A couple of months later they proposed a collaboration, and I felt at the time, I didn’t want to do any more collaborations. I felt like it was time to get my own thing off the ground, but interestingly, right around that time, someone said, sort of pedantically, “You should always take a meeting,” next thing I know I’m flying to L.A., and I met with Sam [Sam Ku, Creative Director] and Johnathan, [Johnathan Crocker, Global Director of Communications] they picked me up, and they were playing really good music in the car—and that’s pretty cool, because usually I have to explain things to people and music’s quite big on the list for me—and I learned how they were making things, the business structure was so interesting to me. I loved that they made it in California and if they have an idea, they immediately test it and try it. That’s so unique, such a quick turnaround. I was immediately inspired. I thought, “Do I really need to be that pragmatic about life?” Like, “This should happen then, this should happen then,” when really, if it’s cool or fun you should just do it.

Do you have a favorite piece or style from the fall collection? 

Probably some of the suede pieces that we did because they were very different and took quite a bit of work; there was a suede dress with some cream embroidery that’s really pretty, and there’s a black denim jacket that goes with jeans, it’s kind of like a suit all together.

I’m sure you’re beyond bored with short-listing an idea of “influences,” but fashion design is perpetually couched in the word. As people are leapfrogging from place to place, and culture moves faster and faster, does the idea of drawing on inspiration from a certain place become muddied to you? 

I think because the work I do and the type of industries I engage in, I work with a lot of different magazines, and they’re always asking for me to sort of spell [my influences] out from my brain in a kind of cheat sheet fashion. “Who are you influenced by and who are your style icons,” and I just don’t think it’s like that. It’s almost like a chemical reaction to a human; something I like, or connect with aesthetically, I can’t really explain what it is, or who it is. I think especially with the Internet and Instagram and how everything in the world looks like one gigantic Pinterest suddenly, that sort of saturation is quite an exciting tipping. People are going to get completely bored with that, like the nostalgia thing—which I think our generation has been quite guilty of—in every artful thing. I think there’s going to be something new happening, and perhaps L.A. could be the forerunner for that creative push.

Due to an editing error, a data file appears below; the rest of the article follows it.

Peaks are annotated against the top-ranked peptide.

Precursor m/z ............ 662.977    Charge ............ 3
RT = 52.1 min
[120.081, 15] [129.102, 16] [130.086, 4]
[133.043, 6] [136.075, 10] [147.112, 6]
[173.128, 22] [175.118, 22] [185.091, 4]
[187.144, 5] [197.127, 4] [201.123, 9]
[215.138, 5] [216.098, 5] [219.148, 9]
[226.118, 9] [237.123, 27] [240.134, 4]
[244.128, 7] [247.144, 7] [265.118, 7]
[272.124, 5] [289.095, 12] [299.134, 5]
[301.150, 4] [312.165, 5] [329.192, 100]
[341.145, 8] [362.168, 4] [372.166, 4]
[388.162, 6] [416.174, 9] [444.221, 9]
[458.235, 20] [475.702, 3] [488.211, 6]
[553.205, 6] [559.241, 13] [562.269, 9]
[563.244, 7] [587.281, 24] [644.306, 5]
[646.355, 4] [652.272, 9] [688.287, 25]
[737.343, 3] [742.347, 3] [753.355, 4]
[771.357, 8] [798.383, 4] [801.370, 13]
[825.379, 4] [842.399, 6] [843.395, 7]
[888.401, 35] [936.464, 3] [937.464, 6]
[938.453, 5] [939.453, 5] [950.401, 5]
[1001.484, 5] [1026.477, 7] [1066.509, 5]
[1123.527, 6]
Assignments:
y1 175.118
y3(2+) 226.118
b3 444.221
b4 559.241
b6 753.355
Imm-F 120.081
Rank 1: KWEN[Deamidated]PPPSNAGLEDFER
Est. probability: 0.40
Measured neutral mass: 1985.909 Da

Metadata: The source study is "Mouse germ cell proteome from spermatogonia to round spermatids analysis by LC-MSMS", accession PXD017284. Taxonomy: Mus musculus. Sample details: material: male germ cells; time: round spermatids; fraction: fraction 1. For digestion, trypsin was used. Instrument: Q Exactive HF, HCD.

You mention one of your favorite pieces from the AG collection is a black denim jacket, your inspiration being drawn from this sort of girl gang. You’re often at festivals or rock shows; is that where that comes from? 

When I was in a small village, growing up, they would have country-dances—for the harvest supper, or for the spring fling, or whatever. There would be country dancing, or there would be old men playing hits from the ’80s on guitar. Even then, I remember standing in front, I’d always be like, “I want to hear it, more.” Or like, I’d want to be right by the drum kit—and at school, when everybody liked raves, which you call EDM, or whatever, I went to a couple of those and I wanted to die. I hated it so much. So, my friends and me started hanging around local, indie bands, or rock bands.

When I was modeling in London, I felt like I was missing a trick or something. I could see young people on the street, but I couldn’t figure out where they went at night. I was from the countryside and I got to London and was like, “I see that they’re people who look like they’d be having a good time but I can’t figure it out.” I think there were lots of people who felt similar to me; eventually we found the scene. I recently went to see Blur, and Damon Albarn—his insatiable appetite for the crowd to give him more—it’s very invigorating. The power is everyone’s attention is on one point in a room, and that’s a shared experience. I’ve never come out of a live gig and felt anything else than energized or high. I recently saw a show in New York and everyone was screaming and singing, and afterward when I came out I wanted to shove loads of bins, and I wanted to shove people! I like that boisterousness. Being stuck and being shoved—I don’t know, it’s just cool.